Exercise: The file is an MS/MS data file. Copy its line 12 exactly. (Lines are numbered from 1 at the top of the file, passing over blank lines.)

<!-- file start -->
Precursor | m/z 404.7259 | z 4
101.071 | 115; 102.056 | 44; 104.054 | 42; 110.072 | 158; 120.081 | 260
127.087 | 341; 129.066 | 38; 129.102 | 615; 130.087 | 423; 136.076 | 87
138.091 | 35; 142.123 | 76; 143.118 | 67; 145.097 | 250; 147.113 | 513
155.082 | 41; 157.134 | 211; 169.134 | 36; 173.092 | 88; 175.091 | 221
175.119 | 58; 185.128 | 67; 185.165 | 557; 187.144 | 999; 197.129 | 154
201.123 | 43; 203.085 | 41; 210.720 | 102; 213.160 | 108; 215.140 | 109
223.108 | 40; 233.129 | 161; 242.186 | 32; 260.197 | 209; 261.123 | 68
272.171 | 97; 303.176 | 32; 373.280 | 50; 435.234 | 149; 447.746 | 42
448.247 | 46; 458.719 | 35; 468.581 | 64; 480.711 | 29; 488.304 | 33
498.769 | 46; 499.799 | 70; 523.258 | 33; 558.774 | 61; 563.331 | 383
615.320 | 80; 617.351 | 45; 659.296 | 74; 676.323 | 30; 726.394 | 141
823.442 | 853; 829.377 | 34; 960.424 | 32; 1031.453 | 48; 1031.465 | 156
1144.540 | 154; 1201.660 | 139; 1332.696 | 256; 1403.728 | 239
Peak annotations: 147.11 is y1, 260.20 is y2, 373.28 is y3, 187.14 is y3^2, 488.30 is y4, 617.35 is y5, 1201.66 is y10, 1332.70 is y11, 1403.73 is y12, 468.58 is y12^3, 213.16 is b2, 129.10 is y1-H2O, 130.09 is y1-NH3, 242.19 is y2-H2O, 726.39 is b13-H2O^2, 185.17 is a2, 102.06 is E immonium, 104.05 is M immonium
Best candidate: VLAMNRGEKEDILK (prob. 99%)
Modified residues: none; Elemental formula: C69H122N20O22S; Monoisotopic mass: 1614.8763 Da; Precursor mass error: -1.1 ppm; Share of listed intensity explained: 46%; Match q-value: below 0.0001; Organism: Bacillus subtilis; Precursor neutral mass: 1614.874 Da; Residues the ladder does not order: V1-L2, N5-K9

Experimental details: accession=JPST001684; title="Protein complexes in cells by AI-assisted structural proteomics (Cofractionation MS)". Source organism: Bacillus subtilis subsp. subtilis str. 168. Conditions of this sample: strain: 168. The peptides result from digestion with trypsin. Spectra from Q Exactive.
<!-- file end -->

615.320 | 80; 617.351 | 45; 659.296 | 74; 676.323 | 30; 726.394 | 141